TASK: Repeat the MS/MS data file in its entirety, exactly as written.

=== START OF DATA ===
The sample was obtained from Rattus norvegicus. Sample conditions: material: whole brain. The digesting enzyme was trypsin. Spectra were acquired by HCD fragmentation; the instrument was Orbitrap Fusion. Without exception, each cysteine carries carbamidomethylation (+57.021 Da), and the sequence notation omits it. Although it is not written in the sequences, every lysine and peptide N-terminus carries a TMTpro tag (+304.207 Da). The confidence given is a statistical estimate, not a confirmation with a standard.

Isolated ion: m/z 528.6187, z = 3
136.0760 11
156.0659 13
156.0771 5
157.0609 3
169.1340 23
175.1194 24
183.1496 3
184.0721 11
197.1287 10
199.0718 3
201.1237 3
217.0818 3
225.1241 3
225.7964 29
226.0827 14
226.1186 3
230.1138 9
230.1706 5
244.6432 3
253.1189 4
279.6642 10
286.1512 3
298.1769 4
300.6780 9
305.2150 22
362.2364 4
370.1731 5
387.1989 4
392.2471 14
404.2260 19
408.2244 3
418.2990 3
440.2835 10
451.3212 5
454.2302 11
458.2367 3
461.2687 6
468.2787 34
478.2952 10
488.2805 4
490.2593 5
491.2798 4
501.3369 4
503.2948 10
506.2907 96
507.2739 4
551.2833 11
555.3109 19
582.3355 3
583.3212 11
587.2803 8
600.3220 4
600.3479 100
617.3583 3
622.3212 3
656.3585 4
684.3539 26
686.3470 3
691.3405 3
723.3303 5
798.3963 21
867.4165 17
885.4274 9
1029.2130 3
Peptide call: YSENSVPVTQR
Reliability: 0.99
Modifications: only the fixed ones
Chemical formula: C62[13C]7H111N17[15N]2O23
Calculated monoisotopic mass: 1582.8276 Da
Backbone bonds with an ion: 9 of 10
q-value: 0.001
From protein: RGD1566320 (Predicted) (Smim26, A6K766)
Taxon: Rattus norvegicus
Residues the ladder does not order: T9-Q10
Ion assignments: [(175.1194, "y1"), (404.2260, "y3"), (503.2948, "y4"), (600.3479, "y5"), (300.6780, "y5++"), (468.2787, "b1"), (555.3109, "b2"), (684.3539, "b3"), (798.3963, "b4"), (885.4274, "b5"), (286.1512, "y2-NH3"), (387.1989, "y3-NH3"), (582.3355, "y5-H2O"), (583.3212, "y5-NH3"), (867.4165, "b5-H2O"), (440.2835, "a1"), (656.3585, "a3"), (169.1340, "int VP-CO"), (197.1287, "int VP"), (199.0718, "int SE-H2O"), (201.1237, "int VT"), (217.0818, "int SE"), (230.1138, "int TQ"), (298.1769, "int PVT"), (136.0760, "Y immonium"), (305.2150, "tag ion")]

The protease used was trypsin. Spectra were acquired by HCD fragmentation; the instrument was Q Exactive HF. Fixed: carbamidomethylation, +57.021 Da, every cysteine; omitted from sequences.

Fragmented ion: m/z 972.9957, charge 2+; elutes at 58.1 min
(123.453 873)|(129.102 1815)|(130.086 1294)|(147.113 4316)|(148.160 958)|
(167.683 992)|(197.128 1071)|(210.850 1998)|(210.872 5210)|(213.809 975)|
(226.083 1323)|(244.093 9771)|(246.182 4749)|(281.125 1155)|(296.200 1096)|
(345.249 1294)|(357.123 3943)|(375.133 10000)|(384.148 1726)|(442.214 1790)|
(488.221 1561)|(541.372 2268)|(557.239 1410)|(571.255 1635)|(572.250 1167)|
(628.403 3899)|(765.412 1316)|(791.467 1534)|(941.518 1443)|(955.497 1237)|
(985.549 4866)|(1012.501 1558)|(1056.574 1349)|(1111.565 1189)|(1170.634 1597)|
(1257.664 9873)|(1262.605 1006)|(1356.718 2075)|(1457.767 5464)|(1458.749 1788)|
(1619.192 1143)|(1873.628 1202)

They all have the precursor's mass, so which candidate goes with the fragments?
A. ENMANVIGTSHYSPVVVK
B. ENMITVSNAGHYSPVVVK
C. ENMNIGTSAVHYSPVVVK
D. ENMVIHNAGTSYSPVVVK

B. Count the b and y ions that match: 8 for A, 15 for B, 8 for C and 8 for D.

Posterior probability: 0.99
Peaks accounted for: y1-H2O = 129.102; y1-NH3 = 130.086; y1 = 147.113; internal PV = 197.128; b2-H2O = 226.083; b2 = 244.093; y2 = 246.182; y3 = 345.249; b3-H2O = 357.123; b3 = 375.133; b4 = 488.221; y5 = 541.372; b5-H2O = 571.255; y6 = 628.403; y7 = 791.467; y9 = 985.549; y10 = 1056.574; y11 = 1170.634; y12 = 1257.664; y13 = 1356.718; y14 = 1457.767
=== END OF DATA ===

The sample was obtained from Rattus norvegicus. Sample conditions: material: whole brain. The digesting enzyme was trypsin. Spectra were acquired by HCD fragmentation; the instrument was Orbitrap Fusion. Without exception, each cysteine carries carbamidomethylation (+57.021 Da), and the sequence notation omits it. Although it is not written in the sequences, every lysine and peptide N-terminus carries a TMTpro tag (+304.207 Da). The confidence given is a statistical estimate, not a confirmation with a standard.

Isolated ion: m/z 528.6187, z = 3
136.0760 11
156.0659 13
156.0771 5
157.0609 3
169.1340 23
175.1194 24
183.1496 3
184.0721 11
197.1287 10
199.0718 3
201.1237 3
217.0818 3
225.1241 3
225.7964 29
226.0827 14
226.1186 3
230.1138 9
230.1706 5
244.6432 3
253.1189 4
279.6642 10
286.1512 3
298.1769 4
300.6780 9
305.2150 22
362.2364 4
370.1731 5
387.1989 4
392.2471 14
404.2260 19
408.2244 3
418.2990 3
440.2835 10
451.3212 5
454.2302 11
458.2367 3
461.2687 6
468.2787 34
478.2952 10
488.2805 4
490.2593 5
491.2798 4
501.3369 4
503.2948 10
506.2907 96
507.2739 4
551.2833 11
555.3109 19
582.3355 3
583.3212 11
587.2803 8
600.3220 4
600.3479 100
617.3583 3
622.3212 3
656.3585 4
684.3539 26
686.3470 3
691.3405 3
723.3303 5
798.3963 21
867.4165 17
885.4274 9
1029.2130 3
Peptide call: YSENSVPVTQR
Reliability: 0.99
Modifications: only the fixed ones
Chemical formula: C62[13C]7H111N17[15N]2O23
Calculated monoisotopic mass: 1582.8276 Da
Backbone bonds with an ion: 9 of 10
q-value: 0.001
From protein: RGD1566320 (Predicted) (Smim26, A6K766)
Taxon: Rattus norvegicus
Residues the ladder does not order: T9-Q10
Ion assignments: [(175.1194, "y1"), (404.2260, "y3"), (503.2948, "y4"), (600.3479, "y5"), (300.6780, "y5++"), (468.2787, "b1"), (555.3109, "b2"), (684.3539, "b3"), (798.3963, "b4"), (885.4274, "b5"), (286.1512, "y2-NH3"), (387.1989, "y3-NH3"), (582.3355, "y5-H2O"), (583.3212, "y5-NH3"), (867.4165, "b5-H2O"), (440.2835, "a1"), (656.3585, "a3"), (169.1340, "int VP-CO"), (197.1287, "int VP"), (199.0718, "int SE-H2O"), (201.1237, "int VT"), (217.0818, "int SE"), (230.1138, "int TQ"), (298.1769, "int PVT"), (136.0760, "Y immonium"), (305.2150, "tag ion")]

The protease used was trypsin. Spectra were acquired by HCD fragmentation; the instrument was Q Exactive HF. Fixed: carbamidomethylation, +57.021 Da, every cysteine; omitted from sequences.

Fragmented ion: m/z 972.9957, charge 2+; elutes at 58.1 min
(123.453 873)|(129.102 1815)|(130.086 1294)|(147.113 4316)|(148.160 958)|
(167.683 992)|(197.128 1071)|(210.850 1998)|(210.872 5210)|(213.809 975)|
(226.083 1323)|(244.093 9771)|(246.182 4749)|(281.125 1155)|(296.200 1096)|
(345.249 1294)|(357.123 3943)|(375.133 10000)|(384.148 1726)|(442.214 1790)|
(488.221 1561)|(541.372 2268)|(557.239 1410)|(571.255 1635)|(572.250 1167)|
(628.403 3899)|(765.412 1316)|(791.467 1534)|(941.518 1443)|(955.497 1237)|
(985.549 4866)|(1012.501 1558)|(1056.574 1349)|(1111.565 1189)|(1170.634 1597)|
(1257.664 9873)|(1262.605 1006)|(1356.718 2075)|(1457.767 5464)|(1458.749 1788)|
(1619.192 1143)|(1873.628 1202)

They all have the precursor's mass, so which candidate goes with the fragments?
A. ENMANVIGTSHYSPVVVK
B. ENMITVSNAGHYSPVVVK
C. ENMNIGTSAVHYSPVVVK
D. ENMVIHNAGTSYSPVVVK

B. Count the b and y ions that match: 8 for A, 15 for B, 8 for C and 8 for D.

Posterior probability: 0.99
Peaks accounted for: y1-H2O = 129.102; y1-NH3 = 130.086; y1 = 147.113; internal PV = 197.128; b2-H2O = 226.083; b2 = 244.093; y2 = 246.182; y3 = 345.249; b3-H2O = 357.123; b3 = 375.133; b4 = 488.221; y5 = 541.372; b5-H2O = 571.255; y6 = 628.403; y7 = 791.467; y9 = 985.549; y10 = 1056.574; y11 = 1170.634; y12 = 1257.664; y13 = 1356.718; y14 = 1457.767